SALT LAKE CITY (AP) — Nearly 4,800 young people in Utah have been given temporary reprieves from deportations under President Barack Obama’s deferred action initiative that was launched one year ago.
New figures from the Department of Homeland Security show nearly 6,400 people in Utah applied, with three-fourths getting approved.
The Utah contingent is only a tiny portion of the 430,000 who have been approved across the country. Homeland Security Secretary Janet Napolitano said in a blog post this week that a total of 500,000 requests were submitted.
Obama’s program offers young people brought to the country as children and living in the U.S. illegally the chance to stay and work if they met certain criteria.
To qualify, they must show that they came to America before their 16th birthday, and were 30 years old or younger when the policy was announced on June 15, 2012. They must also have lived in the U.S. continuously since 2007, and either be in school, have graduated from high school or served in the military. And they can’t have a serious criminal record or pose a threat to public safety or national security.
The program does not lead to residency or citizenship, but it spares these immigrants from living under the constant cloud of deportation. When Obama announced it last year, critics accused him of pandering to Latino voters a few months before the presidential election. Other critics have called it amnesty.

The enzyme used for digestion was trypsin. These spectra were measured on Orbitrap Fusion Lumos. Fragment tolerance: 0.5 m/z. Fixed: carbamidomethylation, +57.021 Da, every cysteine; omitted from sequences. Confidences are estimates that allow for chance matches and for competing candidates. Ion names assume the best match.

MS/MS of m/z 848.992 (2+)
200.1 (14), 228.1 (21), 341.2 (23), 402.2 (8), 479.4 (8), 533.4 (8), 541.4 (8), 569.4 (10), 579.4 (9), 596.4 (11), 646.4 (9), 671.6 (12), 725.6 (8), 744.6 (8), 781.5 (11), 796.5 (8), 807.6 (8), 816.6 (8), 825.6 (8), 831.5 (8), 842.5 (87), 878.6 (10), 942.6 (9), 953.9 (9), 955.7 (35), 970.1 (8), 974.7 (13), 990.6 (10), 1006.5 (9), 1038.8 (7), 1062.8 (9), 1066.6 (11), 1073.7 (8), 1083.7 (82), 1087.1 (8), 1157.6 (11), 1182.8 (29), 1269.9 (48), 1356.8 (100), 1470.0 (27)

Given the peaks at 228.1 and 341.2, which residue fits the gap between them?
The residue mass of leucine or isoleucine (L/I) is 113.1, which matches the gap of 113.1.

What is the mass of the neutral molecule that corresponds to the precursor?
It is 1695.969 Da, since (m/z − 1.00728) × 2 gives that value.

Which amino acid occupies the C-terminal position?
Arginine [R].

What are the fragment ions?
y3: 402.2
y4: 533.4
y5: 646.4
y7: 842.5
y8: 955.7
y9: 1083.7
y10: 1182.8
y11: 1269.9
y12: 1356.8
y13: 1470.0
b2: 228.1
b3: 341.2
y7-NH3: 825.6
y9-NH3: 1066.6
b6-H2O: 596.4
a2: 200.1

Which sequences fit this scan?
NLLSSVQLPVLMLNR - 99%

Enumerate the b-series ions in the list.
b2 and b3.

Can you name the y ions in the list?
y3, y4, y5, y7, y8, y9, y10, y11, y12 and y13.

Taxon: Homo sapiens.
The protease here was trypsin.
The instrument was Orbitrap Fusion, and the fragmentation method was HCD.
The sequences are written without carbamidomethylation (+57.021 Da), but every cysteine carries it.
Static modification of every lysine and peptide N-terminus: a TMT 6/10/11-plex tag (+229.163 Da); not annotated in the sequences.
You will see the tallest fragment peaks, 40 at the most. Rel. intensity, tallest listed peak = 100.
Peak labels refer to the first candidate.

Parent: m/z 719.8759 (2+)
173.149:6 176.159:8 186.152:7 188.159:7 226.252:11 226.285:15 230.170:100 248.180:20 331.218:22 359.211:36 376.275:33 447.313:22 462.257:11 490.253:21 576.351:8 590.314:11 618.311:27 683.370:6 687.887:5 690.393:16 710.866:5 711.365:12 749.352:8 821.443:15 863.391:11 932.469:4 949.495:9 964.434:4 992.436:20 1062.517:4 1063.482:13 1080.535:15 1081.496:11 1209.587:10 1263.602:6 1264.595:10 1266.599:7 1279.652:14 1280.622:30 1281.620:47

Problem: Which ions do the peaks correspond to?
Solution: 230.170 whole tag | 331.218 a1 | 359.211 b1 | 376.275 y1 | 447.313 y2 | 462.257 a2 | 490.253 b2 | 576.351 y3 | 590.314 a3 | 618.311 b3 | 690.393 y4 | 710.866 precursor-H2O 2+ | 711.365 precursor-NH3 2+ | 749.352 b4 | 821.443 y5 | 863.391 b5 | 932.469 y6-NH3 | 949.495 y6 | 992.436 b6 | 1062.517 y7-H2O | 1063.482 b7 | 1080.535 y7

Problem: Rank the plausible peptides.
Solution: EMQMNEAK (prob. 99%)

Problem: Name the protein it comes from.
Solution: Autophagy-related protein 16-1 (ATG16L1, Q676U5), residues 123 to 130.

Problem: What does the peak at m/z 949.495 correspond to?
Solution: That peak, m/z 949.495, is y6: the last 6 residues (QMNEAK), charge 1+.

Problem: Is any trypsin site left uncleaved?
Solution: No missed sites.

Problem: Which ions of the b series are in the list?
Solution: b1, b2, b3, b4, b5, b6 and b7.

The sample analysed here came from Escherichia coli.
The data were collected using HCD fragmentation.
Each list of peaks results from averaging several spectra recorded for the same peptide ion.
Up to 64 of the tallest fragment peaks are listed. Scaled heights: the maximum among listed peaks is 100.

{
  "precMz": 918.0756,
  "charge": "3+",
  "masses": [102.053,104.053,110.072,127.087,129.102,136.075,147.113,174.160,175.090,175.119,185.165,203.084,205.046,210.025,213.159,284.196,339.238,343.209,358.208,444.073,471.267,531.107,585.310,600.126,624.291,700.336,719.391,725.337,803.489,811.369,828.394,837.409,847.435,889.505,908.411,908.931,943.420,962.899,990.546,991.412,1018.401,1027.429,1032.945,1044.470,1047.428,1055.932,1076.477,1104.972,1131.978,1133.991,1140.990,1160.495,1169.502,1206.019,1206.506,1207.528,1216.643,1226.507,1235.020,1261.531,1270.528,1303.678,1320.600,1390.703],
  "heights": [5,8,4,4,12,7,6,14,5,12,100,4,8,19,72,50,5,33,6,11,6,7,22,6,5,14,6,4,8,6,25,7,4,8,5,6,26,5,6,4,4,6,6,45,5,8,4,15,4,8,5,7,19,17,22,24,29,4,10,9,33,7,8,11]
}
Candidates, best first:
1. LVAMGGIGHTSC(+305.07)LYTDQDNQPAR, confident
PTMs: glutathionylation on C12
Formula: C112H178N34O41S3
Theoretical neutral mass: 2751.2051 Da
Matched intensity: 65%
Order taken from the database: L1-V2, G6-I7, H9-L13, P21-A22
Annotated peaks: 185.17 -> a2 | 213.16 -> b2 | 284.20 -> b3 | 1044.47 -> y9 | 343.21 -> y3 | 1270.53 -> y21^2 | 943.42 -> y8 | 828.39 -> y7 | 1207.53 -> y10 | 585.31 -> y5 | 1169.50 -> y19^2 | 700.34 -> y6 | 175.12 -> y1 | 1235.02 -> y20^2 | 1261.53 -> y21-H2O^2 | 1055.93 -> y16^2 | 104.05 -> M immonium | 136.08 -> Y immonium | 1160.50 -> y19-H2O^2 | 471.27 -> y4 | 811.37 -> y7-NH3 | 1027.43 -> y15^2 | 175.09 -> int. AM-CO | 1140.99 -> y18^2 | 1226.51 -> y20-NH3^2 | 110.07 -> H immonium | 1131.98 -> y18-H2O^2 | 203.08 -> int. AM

One of the people approved in Utah is Nadia Torres, who came to the United States from Mexico as a baby with her parents. Without proper documents, Torres envisioned a future working in low-paying jobs.
But, her future looks much different now that she’s been approved in the program. Torres, who is in her mid-20s and has 3-year-old son, has a Social Security number and is finishing her high school degree. She hopes to go to nursing school.
“It changed my life,” Torres told the Tribune. “I thought I would always have minimum-wage jobs at best. Now I want to be a nurse. Now that is possible.”
The initiative is helping many young people go to college and get better jobs, said Tony Yapias, director of Proyecto Latino in Utah.
It is a “blessing to a lot of dreamers who came here as children, through no fault of their own,” said Tony Yapias, director of Proyecto Latino. “They often faced deportation. Now, many of them are going back to school and are working in jobs that they actually want instead of minimal jobs.”
Yapias only wishes more people without documents in Utah would have applied. He said it’s a misconception that waiting for an immigration overhaul is a better route.
But Diana Paredes, program coordinator for Communities United, says the reprieves are only temporary and don’t eliminate the need for wholesale immigration reform.
“They can’t vote. They can’t participate in a lot of government programs, like AmeriCorps,” Paredes told The Tribune. “People who qualify for government scholarships often can’t apply for those. … Many of them are still living in a household where their parents are undocumented and are crippled by their parents’ impediments.”